S&S Salvage is a family-owned recycling and metal scrapping business. The owner tells Eyewitness News they run the risk of small fires in their line of work every day. But she says what happened Wednesday morning was a first.
When Tammy Smith left for work it seemed like an average day. Until her morning commute was interrupted. "They called and said we gotta fire going on here and when I got here it was blazing," says Smith.
The Providence Fire Department initially responded to the call, but quickly discovered they couldn't fight the blaze alone. "Shortly after we pulled out to the station we knew we had a big fire out here," says Assistant Fire Chief William Lantrip.
"We noticed a heavy, heavy black smoke as we were just exiting town actually and we immediately called for help from other departments," Lantrip adds, "We were sure proud to see them when they got here."
Officials say the fire started when a van caught fire in the scrap metal yard. "As they were unloading the van, the van erupted into flames and as [a worker] was going to get it out of the way of the debris -- it ended up in the debris," says Lantrip. At this time it's unknown what caused the van to ignite.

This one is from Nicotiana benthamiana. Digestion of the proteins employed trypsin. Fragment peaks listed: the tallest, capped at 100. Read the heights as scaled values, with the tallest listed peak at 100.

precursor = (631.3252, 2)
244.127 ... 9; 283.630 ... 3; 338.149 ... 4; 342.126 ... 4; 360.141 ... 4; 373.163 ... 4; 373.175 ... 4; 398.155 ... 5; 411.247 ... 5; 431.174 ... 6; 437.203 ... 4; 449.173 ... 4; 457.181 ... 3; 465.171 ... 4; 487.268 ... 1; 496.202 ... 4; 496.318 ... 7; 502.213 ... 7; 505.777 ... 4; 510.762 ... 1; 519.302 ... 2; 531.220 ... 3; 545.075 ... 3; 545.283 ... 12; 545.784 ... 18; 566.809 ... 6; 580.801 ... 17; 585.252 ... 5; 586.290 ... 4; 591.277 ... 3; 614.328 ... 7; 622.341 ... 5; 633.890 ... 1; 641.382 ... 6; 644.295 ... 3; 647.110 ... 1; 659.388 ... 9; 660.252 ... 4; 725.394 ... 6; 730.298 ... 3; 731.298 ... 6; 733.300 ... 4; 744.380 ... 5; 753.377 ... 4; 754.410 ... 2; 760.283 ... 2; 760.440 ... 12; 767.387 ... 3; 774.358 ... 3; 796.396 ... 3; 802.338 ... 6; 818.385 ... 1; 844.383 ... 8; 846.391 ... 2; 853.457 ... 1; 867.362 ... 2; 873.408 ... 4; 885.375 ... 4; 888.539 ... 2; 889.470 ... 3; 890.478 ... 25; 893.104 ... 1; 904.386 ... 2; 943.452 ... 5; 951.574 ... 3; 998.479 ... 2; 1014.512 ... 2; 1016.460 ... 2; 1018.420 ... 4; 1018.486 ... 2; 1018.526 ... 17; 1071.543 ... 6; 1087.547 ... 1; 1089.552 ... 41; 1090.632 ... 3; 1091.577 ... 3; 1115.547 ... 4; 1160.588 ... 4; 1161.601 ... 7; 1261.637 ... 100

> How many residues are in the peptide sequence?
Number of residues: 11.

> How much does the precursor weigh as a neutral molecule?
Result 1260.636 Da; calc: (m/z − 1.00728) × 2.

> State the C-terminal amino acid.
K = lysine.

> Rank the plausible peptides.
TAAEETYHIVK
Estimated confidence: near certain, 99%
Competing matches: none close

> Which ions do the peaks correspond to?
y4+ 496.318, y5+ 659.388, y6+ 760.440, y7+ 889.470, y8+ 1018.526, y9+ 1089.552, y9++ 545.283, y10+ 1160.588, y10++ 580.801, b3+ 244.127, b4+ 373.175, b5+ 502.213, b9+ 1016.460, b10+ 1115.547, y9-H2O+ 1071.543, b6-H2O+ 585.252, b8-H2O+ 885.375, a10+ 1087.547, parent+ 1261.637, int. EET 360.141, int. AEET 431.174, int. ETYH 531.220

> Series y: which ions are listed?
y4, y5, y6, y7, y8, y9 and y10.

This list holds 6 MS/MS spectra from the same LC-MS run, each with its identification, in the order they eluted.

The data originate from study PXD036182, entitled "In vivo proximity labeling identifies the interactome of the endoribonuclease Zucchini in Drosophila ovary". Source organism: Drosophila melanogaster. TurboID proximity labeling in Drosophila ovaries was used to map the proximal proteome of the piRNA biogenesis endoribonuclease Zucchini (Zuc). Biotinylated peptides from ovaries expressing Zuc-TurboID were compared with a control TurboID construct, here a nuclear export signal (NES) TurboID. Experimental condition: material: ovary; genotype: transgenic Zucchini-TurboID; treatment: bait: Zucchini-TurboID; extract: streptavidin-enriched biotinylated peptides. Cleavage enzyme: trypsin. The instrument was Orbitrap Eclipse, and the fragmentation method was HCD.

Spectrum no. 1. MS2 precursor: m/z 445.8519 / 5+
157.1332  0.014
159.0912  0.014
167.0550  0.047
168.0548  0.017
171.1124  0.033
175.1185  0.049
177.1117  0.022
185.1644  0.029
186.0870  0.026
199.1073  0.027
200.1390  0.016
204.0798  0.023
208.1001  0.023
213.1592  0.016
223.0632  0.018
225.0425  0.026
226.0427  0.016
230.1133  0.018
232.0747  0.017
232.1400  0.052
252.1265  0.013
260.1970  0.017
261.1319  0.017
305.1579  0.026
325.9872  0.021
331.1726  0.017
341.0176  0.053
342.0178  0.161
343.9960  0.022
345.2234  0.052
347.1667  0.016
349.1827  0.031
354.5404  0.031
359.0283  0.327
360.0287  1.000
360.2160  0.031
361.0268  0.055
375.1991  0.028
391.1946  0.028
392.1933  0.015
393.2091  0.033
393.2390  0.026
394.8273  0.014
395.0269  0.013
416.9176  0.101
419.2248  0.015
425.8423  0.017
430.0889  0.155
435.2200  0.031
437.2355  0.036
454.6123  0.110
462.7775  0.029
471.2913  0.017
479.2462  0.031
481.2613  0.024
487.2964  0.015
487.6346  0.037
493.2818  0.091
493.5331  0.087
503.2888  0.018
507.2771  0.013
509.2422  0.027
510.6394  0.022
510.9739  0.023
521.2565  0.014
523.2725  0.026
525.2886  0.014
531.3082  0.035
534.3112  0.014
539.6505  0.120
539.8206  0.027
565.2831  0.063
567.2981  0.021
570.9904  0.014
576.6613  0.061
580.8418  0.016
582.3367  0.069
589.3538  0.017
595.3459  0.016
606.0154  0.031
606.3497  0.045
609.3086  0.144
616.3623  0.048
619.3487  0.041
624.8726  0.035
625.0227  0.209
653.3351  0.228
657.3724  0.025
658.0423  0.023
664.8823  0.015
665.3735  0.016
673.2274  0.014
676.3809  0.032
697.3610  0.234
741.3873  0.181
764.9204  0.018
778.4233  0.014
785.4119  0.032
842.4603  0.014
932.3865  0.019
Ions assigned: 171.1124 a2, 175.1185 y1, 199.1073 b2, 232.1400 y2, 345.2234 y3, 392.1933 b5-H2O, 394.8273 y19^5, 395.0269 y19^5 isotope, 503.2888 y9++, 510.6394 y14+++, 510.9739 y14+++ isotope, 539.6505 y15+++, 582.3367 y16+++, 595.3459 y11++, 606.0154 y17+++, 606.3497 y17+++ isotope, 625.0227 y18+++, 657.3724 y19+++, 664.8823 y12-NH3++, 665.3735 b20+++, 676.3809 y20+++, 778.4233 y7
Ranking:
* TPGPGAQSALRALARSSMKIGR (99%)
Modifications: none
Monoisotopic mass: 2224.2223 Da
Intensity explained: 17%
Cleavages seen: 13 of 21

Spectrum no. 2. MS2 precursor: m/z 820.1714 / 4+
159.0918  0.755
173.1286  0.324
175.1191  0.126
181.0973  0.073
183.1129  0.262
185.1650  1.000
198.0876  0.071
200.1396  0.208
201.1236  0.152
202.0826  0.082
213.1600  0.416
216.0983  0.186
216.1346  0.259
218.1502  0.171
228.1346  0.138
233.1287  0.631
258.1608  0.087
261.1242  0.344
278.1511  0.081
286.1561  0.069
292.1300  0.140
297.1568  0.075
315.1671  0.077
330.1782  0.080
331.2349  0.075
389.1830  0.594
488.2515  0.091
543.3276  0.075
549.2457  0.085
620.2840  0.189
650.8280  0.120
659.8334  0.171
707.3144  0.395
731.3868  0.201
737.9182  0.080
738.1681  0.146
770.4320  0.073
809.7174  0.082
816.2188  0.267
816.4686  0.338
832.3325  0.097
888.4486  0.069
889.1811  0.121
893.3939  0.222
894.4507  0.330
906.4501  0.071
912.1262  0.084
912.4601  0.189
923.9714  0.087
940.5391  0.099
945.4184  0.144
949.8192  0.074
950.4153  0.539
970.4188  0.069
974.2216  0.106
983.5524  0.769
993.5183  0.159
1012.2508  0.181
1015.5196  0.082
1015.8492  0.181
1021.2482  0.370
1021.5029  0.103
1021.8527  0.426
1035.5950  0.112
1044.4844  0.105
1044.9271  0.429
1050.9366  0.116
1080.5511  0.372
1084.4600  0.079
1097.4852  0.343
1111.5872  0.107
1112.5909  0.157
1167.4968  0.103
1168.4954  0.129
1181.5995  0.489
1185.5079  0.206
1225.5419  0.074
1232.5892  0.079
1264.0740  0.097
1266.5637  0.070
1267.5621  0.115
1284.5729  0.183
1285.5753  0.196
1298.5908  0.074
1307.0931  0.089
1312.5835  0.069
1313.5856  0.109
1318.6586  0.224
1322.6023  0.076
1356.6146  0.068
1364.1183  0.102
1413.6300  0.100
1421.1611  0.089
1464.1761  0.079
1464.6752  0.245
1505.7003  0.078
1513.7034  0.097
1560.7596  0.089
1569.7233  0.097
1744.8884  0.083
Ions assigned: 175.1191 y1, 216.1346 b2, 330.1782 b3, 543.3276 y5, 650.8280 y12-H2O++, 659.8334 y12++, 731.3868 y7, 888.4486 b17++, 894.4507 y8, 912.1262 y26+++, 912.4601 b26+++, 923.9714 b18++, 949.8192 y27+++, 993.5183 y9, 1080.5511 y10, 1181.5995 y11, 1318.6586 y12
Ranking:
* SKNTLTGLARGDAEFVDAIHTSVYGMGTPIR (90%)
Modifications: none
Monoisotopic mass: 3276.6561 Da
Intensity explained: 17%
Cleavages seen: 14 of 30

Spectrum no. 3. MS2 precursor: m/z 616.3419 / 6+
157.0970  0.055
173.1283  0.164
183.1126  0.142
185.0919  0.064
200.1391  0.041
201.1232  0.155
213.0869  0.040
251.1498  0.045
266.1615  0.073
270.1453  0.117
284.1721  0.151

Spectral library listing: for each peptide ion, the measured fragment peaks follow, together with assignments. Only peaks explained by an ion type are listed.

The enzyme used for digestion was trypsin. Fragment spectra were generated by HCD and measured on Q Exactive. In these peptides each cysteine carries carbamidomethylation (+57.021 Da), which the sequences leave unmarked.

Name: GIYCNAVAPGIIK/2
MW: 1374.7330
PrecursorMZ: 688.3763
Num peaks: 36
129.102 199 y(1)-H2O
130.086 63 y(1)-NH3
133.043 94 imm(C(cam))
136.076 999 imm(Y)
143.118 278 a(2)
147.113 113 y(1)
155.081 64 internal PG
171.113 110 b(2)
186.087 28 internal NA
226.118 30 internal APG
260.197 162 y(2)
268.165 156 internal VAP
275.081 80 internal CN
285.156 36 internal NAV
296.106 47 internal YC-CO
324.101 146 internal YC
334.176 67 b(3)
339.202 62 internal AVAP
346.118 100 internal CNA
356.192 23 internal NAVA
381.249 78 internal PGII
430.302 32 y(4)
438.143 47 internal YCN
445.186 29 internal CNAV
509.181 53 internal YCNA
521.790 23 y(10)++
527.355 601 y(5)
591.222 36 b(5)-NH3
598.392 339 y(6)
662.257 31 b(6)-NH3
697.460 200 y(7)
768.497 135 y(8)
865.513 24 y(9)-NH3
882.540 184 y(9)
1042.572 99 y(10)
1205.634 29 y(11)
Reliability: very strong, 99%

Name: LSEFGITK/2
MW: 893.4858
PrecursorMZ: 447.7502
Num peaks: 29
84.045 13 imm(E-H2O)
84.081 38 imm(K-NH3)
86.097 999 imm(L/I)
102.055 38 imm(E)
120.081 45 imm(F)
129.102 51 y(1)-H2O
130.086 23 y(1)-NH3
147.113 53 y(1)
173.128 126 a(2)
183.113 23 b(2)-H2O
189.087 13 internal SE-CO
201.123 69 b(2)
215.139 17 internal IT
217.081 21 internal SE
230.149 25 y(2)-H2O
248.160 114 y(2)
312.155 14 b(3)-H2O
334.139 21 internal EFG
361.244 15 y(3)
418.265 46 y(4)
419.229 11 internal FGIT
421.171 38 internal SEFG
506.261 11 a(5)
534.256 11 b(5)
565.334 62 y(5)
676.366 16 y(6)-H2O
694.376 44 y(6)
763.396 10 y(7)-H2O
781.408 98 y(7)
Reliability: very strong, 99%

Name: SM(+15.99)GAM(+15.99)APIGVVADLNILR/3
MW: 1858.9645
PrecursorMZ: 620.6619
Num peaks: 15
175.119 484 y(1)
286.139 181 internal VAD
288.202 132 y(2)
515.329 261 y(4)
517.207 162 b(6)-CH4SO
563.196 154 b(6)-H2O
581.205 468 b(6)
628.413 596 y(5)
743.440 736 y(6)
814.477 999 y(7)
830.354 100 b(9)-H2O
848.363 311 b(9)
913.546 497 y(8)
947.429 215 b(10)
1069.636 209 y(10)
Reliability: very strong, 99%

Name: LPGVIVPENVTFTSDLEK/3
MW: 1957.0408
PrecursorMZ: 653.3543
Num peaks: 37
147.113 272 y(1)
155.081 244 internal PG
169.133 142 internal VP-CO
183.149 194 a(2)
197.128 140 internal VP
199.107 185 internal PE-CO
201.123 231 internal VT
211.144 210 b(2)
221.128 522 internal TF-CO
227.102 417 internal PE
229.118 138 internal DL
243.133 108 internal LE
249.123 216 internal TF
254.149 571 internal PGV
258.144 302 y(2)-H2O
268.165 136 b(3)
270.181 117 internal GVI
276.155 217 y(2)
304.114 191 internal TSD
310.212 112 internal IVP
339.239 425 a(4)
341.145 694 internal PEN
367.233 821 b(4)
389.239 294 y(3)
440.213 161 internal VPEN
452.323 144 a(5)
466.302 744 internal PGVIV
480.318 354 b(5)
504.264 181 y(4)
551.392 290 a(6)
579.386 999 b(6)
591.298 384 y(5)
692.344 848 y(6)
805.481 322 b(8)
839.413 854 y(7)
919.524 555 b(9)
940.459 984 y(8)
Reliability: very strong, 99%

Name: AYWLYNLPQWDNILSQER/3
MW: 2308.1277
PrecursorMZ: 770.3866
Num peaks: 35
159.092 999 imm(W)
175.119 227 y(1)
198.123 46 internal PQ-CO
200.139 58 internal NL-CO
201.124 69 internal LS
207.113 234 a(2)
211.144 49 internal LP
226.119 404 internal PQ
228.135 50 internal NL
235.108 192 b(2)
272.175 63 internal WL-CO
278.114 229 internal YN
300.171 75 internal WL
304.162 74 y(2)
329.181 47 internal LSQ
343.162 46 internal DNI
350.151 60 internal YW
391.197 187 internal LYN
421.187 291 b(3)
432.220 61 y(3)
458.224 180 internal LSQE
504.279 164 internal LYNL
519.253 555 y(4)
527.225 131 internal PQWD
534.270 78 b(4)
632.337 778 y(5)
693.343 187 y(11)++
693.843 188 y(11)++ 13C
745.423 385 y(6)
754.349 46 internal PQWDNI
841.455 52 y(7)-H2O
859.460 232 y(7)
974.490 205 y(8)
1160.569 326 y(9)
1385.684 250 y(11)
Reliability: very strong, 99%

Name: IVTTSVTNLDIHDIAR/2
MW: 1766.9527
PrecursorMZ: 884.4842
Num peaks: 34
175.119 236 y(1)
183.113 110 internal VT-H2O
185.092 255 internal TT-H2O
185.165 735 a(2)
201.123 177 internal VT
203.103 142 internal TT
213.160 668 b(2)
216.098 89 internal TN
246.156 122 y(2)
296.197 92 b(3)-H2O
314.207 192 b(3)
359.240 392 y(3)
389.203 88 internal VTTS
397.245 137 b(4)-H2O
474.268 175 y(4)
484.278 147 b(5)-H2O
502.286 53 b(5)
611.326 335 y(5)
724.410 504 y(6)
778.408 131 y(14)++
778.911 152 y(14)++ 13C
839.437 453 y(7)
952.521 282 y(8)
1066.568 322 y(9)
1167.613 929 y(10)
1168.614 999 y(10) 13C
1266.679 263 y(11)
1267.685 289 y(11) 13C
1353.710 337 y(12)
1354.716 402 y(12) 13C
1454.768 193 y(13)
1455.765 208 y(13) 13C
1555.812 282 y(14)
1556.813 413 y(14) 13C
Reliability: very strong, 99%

Smith says the business has dealt with small fires, but never anything quite like this. "We use cutting torches and things like that. So there's always the chance of a small fire being around. That's why everything here has fire extinguishers on it and, you know, it's just always a possibility. But we've never had something to say, to that magnitude," says Smith. "Fire extinguishers couldn't do anything for that."
At this time Smith isn't sure how much money her family business lost in the fire, but she says the amount will be significant. "The fire was on our scrap pile where the automobiles were at. And of course they're gonna weigh a lot less when we sell them than when we bought them. So when we sell them we've basically lost over half our weight," says Smith. "We figure at least half of the weight is gone. Cause you can't even tell they're automobiles."
She says the business will count its losses, then sell what it can. Officials say it took fire crews around three hours to put out the fire.